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Capital Structure Approach

Essay by   •  December 5, 2013  •  Research Paper  •  1,988 Words (8 Pages)  •  1,643 Views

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A. 1. The capital structure approach recommended that maximizes shareholder return is the EBIT-EPS capital structure approach. This approach centers on looking for a capital structure with the highest EPS (earnings per share) over the expected scope of EBIT (earnings before interests and taxes). The one recommended for this company will be the 50% preferred and 50% common stock. The two components that will need to be analyzed are the debt capital and equity capital.

a. The justification for this recommendation is as follows: This structure allows the company to attain the vital goals of the enterprise, which is to maximize the shareholders' wealth by getting the most out of its stock price. The two key variables for this approach are risk and return. This approach concentrates on making the most of earnings rather than making the most of wealth. The 50% preferred and common stock has the overall highest EPS over the years. It also shows a higher net income even though there are higher income taxes. The mix of these 2 stocks will maximize the shareholders wealth (Boricki, 2010). When using this structure, you can see a greater amount of equity versus debt, which is a sign of how good the company is doing. It becomes an important measurement for a company to consider before a sale or merger, with the higher EBIT being thought as a measure of a company's financial health. It can be one of the most significant indicators of a company's profitability from possible shareholders, the EPS that is (Klonsky, 2010). The other options given for Competition Bikes or its shareholders are not at all better alternatives. The last alternatives given, proposing 9% bonds and common stock or the 12% bonds and common stock, means a decrease in net income because of the increased interest paid. This would mean there could be less funds obtainable for allotting common stock and decreased EPS. There becomes a threat of reducing dividends and decreasing earnings, by deciding to propose bonds with common stock. There is also a danger of not being able to reimburse dividends to stakeholders if the company does not meet expected budgets. Earnings per share for stockholders are low, between 0.002 and 0.042, compared to the suggested alternative, where earnings per share array from 0.027 to 0.057. The other alternatives also have greater interest payments which ends in less income before taxes related to offering the preferred and common stock without bonds. These are also a form of debt, rather than an equity. With the last option of offering 20% or 40% common stock and 9% bonds, while they are higher common stock shares outstanding, the earnings per share is higher, with the recommended alternative in the long term and equal to or higher than the last options in the first 2 years. Choosing the 50/50 the company is able to have the highest EPS in years 1, 2, and 5, also equaling the next alternative of 20% with 9% bond in years 3 and 4. Despite an increase in taxes for all 5 years, net income is higher, as the EBIT is as well. The total income available for the 5 years in regards to the common stock and common stock shares outstanding, is less than the other options as well. The other options are not best for the shareholders either. Offering the 9 or 12% bonds, means a decrease in net income because of the increased interest paid. Earnings per share are lower as well. This means less common stock shares outstanding and less equity for the company and fewer shares for stockholders. By only offering bonds, is that if predictions are less than projected, there could be a damaging effect on shareholder earnings. The other alternatives also offer higher interest payments which means less income before taxes compared to the preferred and common stock without bonds. Using stocks as an equity tool over bonds as a debt tool, is more beneficial with the moderate earnings because Competition Bikes will draw in more shareholders, especially since Canadian Bikes has displayed development and consistency.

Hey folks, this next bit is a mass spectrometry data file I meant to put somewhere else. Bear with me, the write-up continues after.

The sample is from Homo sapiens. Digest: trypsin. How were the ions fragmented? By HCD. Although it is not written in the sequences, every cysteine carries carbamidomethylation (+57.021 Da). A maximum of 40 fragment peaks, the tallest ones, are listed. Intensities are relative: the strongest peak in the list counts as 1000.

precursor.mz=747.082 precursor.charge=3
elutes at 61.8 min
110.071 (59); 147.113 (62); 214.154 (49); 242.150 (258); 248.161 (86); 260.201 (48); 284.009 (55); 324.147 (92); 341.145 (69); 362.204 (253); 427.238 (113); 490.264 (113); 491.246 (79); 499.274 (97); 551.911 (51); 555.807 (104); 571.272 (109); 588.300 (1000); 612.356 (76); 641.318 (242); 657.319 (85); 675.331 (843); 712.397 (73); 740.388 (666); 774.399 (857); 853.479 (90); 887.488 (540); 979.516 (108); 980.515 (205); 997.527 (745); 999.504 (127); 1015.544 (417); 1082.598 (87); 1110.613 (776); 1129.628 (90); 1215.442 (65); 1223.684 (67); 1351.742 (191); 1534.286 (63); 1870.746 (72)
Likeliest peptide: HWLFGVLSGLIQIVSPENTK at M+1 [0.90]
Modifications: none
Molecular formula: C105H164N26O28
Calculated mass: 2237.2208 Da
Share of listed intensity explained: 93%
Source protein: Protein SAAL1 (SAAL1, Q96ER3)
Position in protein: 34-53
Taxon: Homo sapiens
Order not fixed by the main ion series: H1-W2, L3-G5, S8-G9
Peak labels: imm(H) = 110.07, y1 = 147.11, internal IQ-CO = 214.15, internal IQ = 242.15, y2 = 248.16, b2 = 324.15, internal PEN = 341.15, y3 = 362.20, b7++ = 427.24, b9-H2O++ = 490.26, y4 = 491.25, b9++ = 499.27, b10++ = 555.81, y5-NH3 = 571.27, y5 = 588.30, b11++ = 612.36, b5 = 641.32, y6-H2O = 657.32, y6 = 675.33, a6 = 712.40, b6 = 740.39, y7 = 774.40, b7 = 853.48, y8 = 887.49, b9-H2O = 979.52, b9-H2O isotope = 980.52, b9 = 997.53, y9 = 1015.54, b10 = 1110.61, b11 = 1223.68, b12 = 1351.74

2. Areas that raise concern for this approach are that it ignores or does not consider financial risk. As the company obtains more debt, the risk also increases and shareholders may require higher returns to adjust for the bigger financial risk. This approach also does not allow the company to know the place where weighted average cost of capital is at the lowest and where stock price is at the highest. Other areas that raise concern are that the NPV over the 5 years is significantly negative. Also, the moderate demand model is not being met, therefore causing the IRR to go below the hurdle rate. These things could result in not only cash flow problems, but entire project problems (Boricki, 2010). It is key to see that Competition Bikes does not know which situation will come out or what the investment will do over the five year term, being that the low and moderate demand models are only probable estimates of what will transpire. The NPV is considerably negative at $26,740, after 5 years in the low demand model. The expansion plan will not be cost-effective since Competition Bikes will not be able to entice any new stakeholders, if the IRR does not meet the hurdle rate and the NPV is negative. The NPV is hardly positive at $2,243 with the moderate demand model. The concern in this is if the moderate demand model is not accomplished, even by a slight amount, the company could have a negative NPV. The moderate demand model is 10.1%, that meets the hurdle rate, but just hardly, which becomes an additional fear. If the moderate demand sales projections are not accomplished, even by a slight part, this could decrease the IRR to under the hurdle rate. The stockholder will most likely not invest if the necessary rate of return is not met. Also, in order to not upset the capability of the company to entice investors in backing this growth, management should be very careful in continuing with this plan since it would take only a slight variation in the projections to fail. Competition Bikes might want to contemplate creating a NPV profile in order to find the IRR that would be suitable and the slightest risk since the IRR is the discount rate at which the NPV equals zero. Collection procedures should also be more effective to prevent overages of funds and debts. Also, by having good working relationships with suppliers, the more likely they are